For most people Nice and the Cote d'Azur are almost synonimous. Nice can be concidered the capitol of the Cote d'Azur, which is the popular name of the French mediterranean coastline between (roughly) Frejus and the Italian border. Nice is the fifth largest town in France and in touristic point of view the number two after - of course - Paris. Nice is also the main gate to this touristic hotspot and might be best choosen as start (and finish) of a holiday along the beautiful Cote d'Azur.
Fondest memory: Ilja playing in the sand along the Baie des Anges and fighting the (quite strong) waves together with daddy.
The ever helpful Nice Office de Tourisme at 5 Promenade des Anglais has a webcam mounted on its roof, overlooking the Baie.
Anytime you want, you can peek through a thousand mile window looking out over Nice. Watch in real time the azure blue sky, the turquoise blue waters of the Med and the radiant curve of the bay all the way out to the tip of the airport. Tiny people totter along the promenade and disappear under the white arches, while the traffic zips by as the image refreshes.
Though its not always the case, this morning it was looking just perfect. Makes you just want to jump on a plane..... or at least go click on Webcam
There. Now your living room has a sea view.
Not for beginners, the principal residential areas of the city of Nice. Essential knowledge for Estate Agents and property seekers, affordable longer term rentals.
Heart of Nice - Centre and Liberation - Musiciens, Vieux Nice
Est - Mont Boron and the Port
Ouest - Magnan and Fabron.
Up and coming but mixed: Riquier and St Roch
Cheap but too far out: Californie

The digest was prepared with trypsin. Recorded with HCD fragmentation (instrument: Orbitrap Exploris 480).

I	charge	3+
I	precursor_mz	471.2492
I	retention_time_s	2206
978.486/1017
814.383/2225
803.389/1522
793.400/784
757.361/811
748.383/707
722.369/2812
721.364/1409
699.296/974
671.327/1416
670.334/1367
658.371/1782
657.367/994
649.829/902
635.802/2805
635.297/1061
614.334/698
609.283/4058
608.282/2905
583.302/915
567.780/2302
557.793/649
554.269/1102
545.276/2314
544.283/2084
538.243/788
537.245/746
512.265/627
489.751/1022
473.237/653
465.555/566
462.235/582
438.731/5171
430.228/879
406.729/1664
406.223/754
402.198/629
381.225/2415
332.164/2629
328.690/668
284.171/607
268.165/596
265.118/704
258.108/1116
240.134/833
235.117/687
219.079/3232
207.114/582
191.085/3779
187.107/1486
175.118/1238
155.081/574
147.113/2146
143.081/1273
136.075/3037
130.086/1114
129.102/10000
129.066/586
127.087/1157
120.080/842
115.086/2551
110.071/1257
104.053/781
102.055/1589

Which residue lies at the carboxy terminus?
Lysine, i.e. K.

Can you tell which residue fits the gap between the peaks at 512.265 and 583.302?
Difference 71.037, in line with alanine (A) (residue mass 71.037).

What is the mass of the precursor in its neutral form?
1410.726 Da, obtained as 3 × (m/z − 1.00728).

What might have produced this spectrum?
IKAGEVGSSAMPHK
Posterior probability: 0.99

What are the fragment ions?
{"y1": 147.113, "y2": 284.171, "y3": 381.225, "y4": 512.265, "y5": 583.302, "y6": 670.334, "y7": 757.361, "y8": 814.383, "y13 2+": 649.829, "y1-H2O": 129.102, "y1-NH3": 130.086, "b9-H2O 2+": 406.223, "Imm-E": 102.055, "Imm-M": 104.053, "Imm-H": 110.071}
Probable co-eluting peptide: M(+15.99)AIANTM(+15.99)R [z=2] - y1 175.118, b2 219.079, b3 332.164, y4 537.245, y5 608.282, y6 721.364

Avoid at all costs: Ariane
Lined with cafes and hotels, both modern and Belle Epoque, museums and posh apartments, the Promenade des Anglais is a long wide road which runs the length of the seafront at Nice . You walk across it and you're on the beach beside an unbelievably blue mediterranean .
The actual promenade itself, begins at the eastern end of Nice by the Jardin Albert I and runs westward towards the airport - a long way.
The older and grander hotels of the Promenade des Anglais were built at the turn of the century. In most people's eyes, the grandest, with its Empire and Napoléon decor, is the Negresco.
The building, which is now a national monument, was built in 1912 by Henri Négresco, a Hungarian immigrant. Before he started the hotel, Henri was director of the city casino's restaurant - we're talking guests who were the richest people in the world, the Rockefellers and the Singers. He wanted his hotel to be a hauts lieux as well, and had it designed to attract the very top of the upper crust.
As bad luck would have it, World War I reared its ugly head, and the hotel became a hospital. Négresco died shortly after the war, a ruined man.
Once the Americans arrived during the roaring twenties business soon picked up. Especially once Gerald and Sara Murphy and their entourage of writers and celebrities had discovered the pleasures of summer on the Riviera.
There are many more pleasures to be discovered on and around the Promenade des Anglais. On the Avenue des Baumettes, there is the Musé des Beaux-Arts Jules. And, in a little park on Rue de france just off the promenade, there is the Musée Masséna named after a local boy who was made a Napoleonic general.
Weary? Take a short walk back to the beach and enjoy the view across the bay to the Cap d'Antibes and the fortified Port Vauban which was built to defend Antibes, and France, from the Niçois.
The center of Nice is from the big fountain, Fountaine du Soleil, across the Place Massena, ringed by bright pastel buildings, and up the Avenue Jean Médecin. Continuing beneath the railway overpass beside the train station, Ave Jean Médecin becomes Ave Malaussena.
The Rue de France pedestrian shopping street runs from the end of the Place Massena, roughly parallel to the seaside. This area is full of shops, including some exclusive clothing boutiques, and restaurants and cafés with outdoor terraces - a great place to sit and watch the world go by, while you eat or drink.
Favorite thing: You can feel the atmosphere that fills picturesquely narrow streets during the day or night. The streets are packed with shops and shoppers. Small restaurants, food, meat, produce, pasta, clothes, gifts, anything and everything. You can buy wine by the bottle or the barrel (bring your own container) and an amazing variety of fresh-made ravioli and other pasta.